When Kaplan died in 1995, LaFarge maintained a private practice for a few years but soon realized that she wanted to work with, or at least around, animals. When she applied for a position as director of counseling services at the ASPCA in 1998, the intervention program was not in the job description. But within a year of her arrival, the agency was on the verge of a transformation under the new leadership of Dr. Larry Hawk, a veterinarian from Michigan who came to the ASPCA from Pet Smart. Hawk's goal is to modernize the $30 million agency; to that end, he is expanding the humane-law enforcement division, which investigates charges of animal cruelty, seizes injured animals, and is empowered to make arrests throughout the city and New York State. (HLE officers, as they are called, are responsible for 50 percent of the arrests of LaFarge's intervention clients.) He has opened up the ASPCA's new Center for Behavioral Therapy, has started a free program to spay and neuter pit bulls and pit-bull mixes, and is working on expanding the ASPCA's small shelter, currently home to dozens of dogs and cats -- all up for adoption. A fortyish executive with a casual, welcoming demeanor, Hawk is enthusiastic about LaFarge's innovations. "Developing programs around the link is the future for animal welfare," he says. "Whenever I am around Dr. LaFarge, I learn something new."
The intervention program is new not only to the ASPCA but to the various agencies that constitute New York's complex judicial system. The program's first client was 17-year-old Tommy Dunbar (not his real name), arrested in Brooklyn for allowing two pit bulls to starve -- one eventually cannibalized the other -- in his backyard. Ironically, he was first sent to the ASPCA to clean kennels in what LaFarge describes as "a totally ineffective community-service program." She suggested to the district attorney that the ASPCA could do more by actually offering treatment. The idea was immediately embraced. Dunbar was ordered to go through twelve one-on-one sessions with LaFarge, and the program was officially born. There are currently nineteen men and three women who either have passed through or are in treatment. Only two have dropped out of the intervention, one of whom (an alcoholic who beat his pit bull to death with a barbell) was subsequently arrested for drunk driving. The fact that he had not completed the program helped to put him in jail.
Now the city's social agencies and the judicial system are beginning to work together, cross-referencing victims and offenders. "We had to knock loudly on the doors of the domestic-violence and child-abuse justice systems," says Dr. Randall Lockwood, vice-president of the Humane Society of the United States and a psychologist who pioneered research into the human-animal bond. "But in the end, we are all dealing with the same perpetrators."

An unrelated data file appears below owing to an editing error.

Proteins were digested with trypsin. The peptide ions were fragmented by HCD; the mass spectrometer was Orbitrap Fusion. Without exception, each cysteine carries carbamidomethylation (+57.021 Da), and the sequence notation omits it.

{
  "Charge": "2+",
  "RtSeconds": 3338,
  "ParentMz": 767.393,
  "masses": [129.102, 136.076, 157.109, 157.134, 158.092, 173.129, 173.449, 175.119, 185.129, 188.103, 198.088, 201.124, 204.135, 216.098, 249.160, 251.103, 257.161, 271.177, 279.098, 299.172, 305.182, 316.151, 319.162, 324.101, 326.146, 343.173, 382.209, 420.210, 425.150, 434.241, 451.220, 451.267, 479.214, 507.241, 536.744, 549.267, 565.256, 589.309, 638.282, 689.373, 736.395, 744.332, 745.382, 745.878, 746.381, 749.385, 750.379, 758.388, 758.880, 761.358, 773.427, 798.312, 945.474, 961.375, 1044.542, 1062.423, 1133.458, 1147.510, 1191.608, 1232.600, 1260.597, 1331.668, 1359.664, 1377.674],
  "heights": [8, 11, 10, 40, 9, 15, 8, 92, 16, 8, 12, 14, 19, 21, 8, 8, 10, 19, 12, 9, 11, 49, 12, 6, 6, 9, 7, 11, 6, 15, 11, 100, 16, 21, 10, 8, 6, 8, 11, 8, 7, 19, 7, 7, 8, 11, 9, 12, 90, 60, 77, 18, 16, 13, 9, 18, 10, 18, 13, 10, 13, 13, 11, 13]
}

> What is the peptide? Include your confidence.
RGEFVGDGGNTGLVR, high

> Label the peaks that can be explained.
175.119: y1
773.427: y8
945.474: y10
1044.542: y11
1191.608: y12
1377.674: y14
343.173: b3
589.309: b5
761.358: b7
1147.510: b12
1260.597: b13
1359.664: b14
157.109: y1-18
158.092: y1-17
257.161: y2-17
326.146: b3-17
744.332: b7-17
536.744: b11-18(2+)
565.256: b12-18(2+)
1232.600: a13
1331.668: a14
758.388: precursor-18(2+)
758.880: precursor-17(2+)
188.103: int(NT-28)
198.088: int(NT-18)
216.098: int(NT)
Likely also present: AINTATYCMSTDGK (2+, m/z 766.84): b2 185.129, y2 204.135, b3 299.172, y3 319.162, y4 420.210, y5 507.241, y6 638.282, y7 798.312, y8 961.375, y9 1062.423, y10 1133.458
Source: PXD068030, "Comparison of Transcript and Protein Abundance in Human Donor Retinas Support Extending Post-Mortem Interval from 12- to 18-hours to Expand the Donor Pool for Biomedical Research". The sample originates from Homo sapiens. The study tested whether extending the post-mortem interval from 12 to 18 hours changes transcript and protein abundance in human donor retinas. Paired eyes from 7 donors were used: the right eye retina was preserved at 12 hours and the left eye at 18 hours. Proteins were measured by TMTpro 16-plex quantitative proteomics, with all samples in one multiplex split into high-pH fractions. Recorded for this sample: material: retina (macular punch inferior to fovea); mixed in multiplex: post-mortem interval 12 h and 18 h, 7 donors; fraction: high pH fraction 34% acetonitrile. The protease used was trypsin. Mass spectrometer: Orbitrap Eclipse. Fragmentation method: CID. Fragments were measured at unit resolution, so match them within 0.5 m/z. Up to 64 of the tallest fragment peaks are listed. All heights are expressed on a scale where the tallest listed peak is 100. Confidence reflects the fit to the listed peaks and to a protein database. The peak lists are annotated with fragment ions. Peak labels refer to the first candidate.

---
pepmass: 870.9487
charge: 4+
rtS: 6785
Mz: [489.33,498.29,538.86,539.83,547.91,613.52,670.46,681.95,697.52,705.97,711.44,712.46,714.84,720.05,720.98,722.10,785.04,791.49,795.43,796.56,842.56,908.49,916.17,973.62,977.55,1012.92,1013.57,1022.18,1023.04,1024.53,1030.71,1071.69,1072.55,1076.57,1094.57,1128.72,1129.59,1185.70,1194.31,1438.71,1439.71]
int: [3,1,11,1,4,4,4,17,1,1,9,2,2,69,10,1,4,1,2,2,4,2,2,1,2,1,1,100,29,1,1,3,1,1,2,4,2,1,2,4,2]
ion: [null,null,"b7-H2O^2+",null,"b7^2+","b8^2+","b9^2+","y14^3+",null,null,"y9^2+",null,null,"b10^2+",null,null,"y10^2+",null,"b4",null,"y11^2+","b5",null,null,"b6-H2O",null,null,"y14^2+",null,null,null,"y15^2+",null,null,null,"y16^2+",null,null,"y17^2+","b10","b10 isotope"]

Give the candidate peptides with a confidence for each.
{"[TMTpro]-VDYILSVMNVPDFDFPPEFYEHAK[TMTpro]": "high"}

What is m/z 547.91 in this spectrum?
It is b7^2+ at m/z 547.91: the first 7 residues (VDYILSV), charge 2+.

LaFarge remembers the day she got a particularly chilling call from the Homicide Division of the Domestic Violence Unit in the Bronx. A woman whose husband had attacked her with a machete refused to go to a shelter for protection because she had no place to put her dog, whom her husband, on another occasion, had dipped in bleach, poisoned, and beaten. He had also gone after her children -- one of whom had been pushed out a window and was hospitalized in a psychiatric ward. Her husband was back on the street because she had been too frightened to file a police report. The ASPCA agreed to pick up the dog, a tiny teacup Maltese covered with red sores. Only after the owner saw her dog taken to safety was she willing to leave her apartment.
Back at the ASPCA, LaFarge greeted the little white dog, named Precious, when he arrived. The dog took an immediate liking to the therapist. "I said, 'Well, it's a shame to make him cope with a cage. I'll just take him home.' " She's caring for Precious until he can be safely returned to his owner, or placed in a permanent home. The dog practically never leaves LaFarge's side and is sometimes present during therapy sessions. "I like to see the interaction with an animal when it's appropriate," she explains.
A few months into his treatment, Armando is sitting in LaFarge's office with Arianne Santiago, who he says is his half-sister. In an earlier session, Armando had told LaFarge that he was one of a set of triplets, and that his sister had killed herself (his brother, he claims, is still alive). The therapist was unaware of any other siblings. Today, he announces that he is changing his name to Mitch T. D. Hansen, which he says is the name that his biological father gave him. Arianne, dressed in black with heavy goth makeup, nods her approval of this change while scarfing down chocolates from a bowl on LaFarge's desk.